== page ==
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Rules to make stock market investment safer

By Ashish Pai in Mumbai
April 05, 2010 11:04 IST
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The thought of investing in equity and safety sounds contradictory. Conventional wisdom says investing in equity is the riskiest. How does one make such investment safer?

Although it is impossible to eliminate the market risk in equity investing, you can make your investment process sound by following some simple techniques.

Keep in mind that the purpose is to generate wealth over a period of time and not overnight or in a fortnight. Let's now look at some methods to make your investment safer:

Go for higher dividend yield stocks: Stocks with high dividend yield are preferable. Dividend yield is calculated as a percentage by dividing the dividend by price e.g, the dividend paid by Indian Overseas Bank for 2008-09 was Rs. 4.5 per share and its current share price is Rs 92.

The dividend yield is about five per cent. Since the dividend you get is a tax-free amount, it compares better than the return from a bank fixed deposit. At times, when not able to sell your stocks due to the market condition, there can be cash flow in the form of final dividend and, at times, interim dividend.

Some of the stocks with high dividend yield are GNFC, Andhra Bank, Vijaya Bank, Castrol and Hindustan Unilever. A word of caution: the amount of dividend declared varies by financial performance and cash requirement.

Look for shares with lower Price to Book Value (PBV) ratio: Book value is computed by dividing the equity share capital and reserves & surplus by the number of equity shares outstanding. PBV is market price divided by the book value. Generally, high-growth companies have a higher PBV.

However, at times there are some fundamentally good companies with a low PBV. If PBV for a company is less than one, it means the market capitalisation is lower than the net worth. Meaning, in normal circumstances there is intrinsic value in the stock. Some of the companies with low PBV currently are Federal Bank, Syndicate Bank, Karnataka Bank, GSFC, Gujarat Alkali and Shipping Corporation.

Investors should generally avoid stocks with a very high PBV ratio, as it means their market capitalisation is far more than the net worth.

Don't put money in stock at a 52-week high or all-time low: A time-tested rule is not to buy stocks at a 52-week high or low. A stock at a high price may start dropping after reaching the peak. Also, there may be limited upside from these levels. Similarly, when the stock price is bottoming out, you don't know how much more it will fall.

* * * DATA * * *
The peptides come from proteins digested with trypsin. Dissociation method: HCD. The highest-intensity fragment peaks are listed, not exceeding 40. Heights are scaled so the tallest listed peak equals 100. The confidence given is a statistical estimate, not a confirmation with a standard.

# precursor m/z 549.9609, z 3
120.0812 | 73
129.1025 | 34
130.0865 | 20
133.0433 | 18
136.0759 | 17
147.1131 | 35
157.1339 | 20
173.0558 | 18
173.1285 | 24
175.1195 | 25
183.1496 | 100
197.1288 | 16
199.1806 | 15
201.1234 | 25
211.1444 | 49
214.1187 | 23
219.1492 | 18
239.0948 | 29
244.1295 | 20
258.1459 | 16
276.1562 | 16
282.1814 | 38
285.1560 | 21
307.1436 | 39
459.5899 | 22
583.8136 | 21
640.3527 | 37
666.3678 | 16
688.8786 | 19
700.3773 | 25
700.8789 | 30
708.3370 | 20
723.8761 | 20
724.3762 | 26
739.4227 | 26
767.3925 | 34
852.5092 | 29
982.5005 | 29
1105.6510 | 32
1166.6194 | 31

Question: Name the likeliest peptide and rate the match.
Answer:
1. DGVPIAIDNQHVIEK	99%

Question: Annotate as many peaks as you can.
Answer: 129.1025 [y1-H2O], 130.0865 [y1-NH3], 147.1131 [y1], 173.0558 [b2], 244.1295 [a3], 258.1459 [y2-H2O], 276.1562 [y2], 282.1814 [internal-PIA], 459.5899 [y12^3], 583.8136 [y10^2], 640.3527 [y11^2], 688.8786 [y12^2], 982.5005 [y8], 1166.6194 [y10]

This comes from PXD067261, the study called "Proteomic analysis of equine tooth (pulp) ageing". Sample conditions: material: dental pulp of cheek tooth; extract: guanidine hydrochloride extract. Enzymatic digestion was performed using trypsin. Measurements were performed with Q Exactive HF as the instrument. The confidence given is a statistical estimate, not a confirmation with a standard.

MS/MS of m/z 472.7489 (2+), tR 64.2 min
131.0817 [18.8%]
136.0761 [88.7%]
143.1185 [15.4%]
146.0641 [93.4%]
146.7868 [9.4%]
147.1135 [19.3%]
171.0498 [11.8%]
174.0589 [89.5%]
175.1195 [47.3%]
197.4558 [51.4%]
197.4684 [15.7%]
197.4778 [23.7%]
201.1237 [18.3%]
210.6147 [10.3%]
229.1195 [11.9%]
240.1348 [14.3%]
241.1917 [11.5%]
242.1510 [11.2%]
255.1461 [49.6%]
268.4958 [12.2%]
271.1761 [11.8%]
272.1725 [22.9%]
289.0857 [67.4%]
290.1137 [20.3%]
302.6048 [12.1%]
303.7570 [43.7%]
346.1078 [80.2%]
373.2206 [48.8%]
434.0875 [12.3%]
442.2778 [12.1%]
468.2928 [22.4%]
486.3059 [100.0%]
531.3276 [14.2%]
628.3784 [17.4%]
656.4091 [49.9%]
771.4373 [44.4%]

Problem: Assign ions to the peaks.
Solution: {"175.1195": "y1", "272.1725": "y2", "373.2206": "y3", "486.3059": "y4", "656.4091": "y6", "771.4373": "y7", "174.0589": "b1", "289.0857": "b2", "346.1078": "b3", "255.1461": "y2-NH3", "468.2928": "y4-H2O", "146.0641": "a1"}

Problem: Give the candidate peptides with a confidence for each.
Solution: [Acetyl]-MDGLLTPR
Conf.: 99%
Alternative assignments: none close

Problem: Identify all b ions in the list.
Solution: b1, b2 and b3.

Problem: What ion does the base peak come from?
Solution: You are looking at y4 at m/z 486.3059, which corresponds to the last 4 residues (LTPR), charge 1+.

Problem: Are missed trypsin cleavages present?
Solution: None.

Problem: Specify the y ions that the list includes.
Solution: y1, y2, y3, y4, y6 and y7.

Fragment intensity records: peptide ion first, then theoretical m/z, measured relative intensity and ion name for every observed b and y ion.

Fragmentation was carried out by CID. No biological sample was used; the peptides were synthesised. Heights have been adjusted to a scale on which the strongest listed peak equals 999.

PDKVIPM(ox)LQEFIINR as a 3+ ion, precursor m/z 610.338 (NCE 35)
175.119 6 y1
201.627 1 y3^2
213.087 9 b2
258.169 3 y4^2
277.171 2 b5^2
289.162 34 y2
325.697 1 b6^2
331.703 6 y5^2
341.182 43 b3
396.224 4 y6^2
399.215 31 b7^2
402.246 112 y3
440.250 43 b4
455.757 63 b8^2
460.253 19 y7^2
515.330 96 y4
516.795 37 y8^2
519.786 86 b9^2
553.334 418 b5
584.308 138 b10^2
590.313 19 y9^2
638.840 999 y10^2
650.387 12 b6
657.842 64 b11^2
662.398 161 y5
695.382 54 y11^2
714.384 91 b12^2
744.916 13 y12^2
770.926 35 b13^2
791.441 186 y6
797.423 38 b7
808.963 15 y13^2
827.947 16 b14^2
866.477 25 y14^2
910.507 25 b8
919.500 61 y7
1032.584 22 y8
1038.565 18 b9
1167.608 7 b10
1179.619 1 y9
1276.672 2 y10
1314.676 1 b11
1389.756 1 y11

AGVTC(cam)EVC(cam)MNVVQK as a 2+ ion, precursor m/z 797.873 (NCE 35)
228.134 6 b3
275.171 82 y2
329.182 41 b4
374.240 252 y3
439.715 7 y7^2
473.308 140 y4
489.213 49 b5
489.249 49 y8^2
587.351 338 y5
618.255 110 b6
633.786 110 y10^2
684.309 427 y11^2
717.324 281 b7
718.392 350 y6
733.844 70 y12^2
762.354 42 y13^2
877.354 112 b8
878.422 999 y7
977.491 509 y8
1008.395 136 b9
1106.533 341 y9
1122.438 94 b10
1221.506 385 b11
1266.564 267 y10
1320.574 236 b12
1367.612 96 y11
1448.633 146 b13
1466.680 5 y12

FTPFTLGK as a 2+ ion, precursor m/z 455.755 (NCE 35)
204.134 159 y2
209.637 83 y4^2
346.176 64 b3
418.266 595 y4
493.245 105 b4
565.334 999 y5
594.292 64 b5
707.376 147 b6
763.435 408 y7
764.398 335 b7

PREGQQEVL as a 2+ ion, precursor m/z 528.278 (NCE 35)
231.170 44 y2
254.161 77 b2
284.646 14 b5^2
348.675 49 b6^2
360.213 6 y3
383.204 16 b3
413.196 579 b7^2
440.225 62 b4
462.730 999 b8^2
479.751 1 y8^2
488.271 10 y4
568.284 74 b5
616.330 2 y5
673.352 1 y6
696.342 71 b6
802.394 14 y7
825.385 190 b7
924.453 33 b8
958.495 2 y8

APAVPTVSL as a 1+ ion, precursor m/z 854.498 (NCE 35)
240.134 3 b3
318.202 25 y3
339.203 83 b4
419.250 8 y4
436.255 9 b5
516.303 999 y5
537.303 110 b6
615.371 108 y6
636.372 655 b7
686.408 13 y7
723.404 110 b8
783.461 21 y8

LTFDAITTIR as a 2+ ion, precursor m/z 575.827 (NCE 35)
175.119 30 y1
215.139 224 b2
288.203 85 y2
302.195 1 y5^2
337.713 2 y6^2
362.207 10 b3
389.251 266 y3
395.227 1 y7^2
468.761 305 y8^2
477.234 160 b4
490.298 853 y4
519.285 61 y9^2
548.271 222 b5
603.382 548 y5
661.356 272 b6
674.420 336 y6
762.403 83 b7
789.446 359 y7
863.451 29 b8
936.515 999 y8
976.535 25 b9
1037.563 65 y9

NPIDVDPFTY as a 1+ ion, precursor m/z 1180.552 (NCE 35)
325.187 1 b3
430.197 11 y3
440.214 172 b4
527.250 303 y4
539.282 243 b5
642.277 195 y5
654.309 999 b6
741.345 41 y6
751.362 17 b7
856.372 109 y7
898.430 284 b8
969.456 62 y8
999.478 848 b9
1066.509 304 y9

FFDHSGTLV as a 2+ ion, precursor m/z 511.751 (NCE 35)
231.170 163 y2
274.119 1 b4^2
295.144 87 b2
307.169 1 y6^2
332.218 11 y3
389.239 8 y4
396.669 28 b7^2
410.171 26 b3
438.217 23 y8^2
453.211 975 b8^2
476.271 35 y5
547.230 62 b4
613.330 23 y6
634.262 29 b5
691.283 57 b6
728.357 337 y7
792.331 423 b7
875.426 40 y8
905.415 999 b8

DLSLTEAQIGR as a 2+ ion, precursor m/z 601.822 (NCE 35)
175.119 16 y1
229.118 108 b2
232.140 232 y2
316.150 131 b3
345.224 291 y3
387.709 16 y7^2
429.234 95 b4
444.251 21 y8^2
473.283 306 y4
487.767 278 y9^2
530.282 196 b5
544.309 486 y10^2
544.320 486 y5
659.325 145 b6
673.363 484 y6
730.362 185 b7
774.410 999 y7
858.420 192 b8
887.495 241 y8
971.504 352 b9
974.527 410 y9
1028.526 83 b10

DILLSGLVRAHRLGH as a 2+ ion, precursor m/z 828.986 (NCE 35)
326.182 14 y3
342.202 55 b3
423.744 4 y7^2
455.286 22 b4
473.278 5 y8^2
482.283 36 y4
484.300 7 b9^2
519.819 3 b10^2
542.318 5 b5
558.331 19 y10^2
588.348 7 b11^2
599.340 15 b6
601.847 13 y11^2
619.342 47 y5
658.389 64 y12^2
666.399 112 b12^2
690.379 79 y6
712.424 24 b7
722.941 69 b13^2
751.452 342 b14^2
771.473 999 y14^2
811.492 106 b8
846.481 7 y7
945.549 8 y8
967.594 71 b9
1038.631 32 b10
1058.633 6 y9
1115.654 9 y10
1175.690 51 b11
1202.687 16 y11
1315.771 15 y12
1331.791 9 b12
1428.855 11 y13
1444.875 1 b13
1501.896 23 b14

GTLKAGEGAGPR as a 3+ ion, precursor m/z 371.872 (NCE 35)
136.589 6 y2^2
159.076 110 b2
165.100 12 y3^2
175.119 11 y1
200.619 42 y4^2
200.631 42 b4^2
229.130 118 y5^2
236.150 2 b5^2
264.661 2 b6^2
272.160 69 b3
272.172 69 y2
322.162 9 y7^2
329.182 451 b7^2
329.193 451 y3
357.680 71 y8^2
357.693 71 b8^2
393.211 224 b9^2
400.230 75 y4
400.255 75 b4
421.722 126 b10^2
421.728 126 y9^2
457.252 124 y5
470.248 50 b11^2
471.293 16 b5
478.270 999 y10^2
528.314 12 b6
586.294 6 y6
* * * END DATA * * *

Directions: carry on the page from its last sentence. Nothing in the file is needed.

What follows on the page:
Buy companies with good management: At times, out of greed, investors invest in companies with shady management. It is advisable to buy in stocks of companies with good management, even at the cost of lower returns.

Here, the safety of your capital investment is more or less assured. Examples are HDFC, Infosys, Wipro, NTPC, Mahindra & Mahindra, State Bank of India, etc.

Monitor your investment: A common tendency is to forget the investment after it is made. You have to periodically evaluate the performance and take corrective steps. Investing does not mean buying and forgetting. It requires constant evaluation and corrective action.

Have a profit-booking and stop-loss policy: If the stock you invest in gives you the anticipated capital appreciation in a specified time period, it is advisable to book profits either partially or fully. Similarly, if the price of the stock that you invested starts drifting down, it is advisable to have a stop-loss limit. By doing so, you will be able to preserve your capital to a considerable extent.

Diversify your pie: Always diversify your investment in different sectors, asset classes and time horizons, as it will enable you to lower your risk. By investing in only one asset class or sector, you may lose out on the opportunities in others.

Investing is like driving a vehicle. It is similarly important to avoid potholes, follow traffic discipline and keep your vehicle in proper condition. Investing requires avoiding unnecessary risk, having proper strategy and evaluating your investment decisions.

If you follow some basic rules properly and have a disciplined approach, you can drive your equity investments safely!

The author is a freelance writer.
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Ashish Pai in Mumbai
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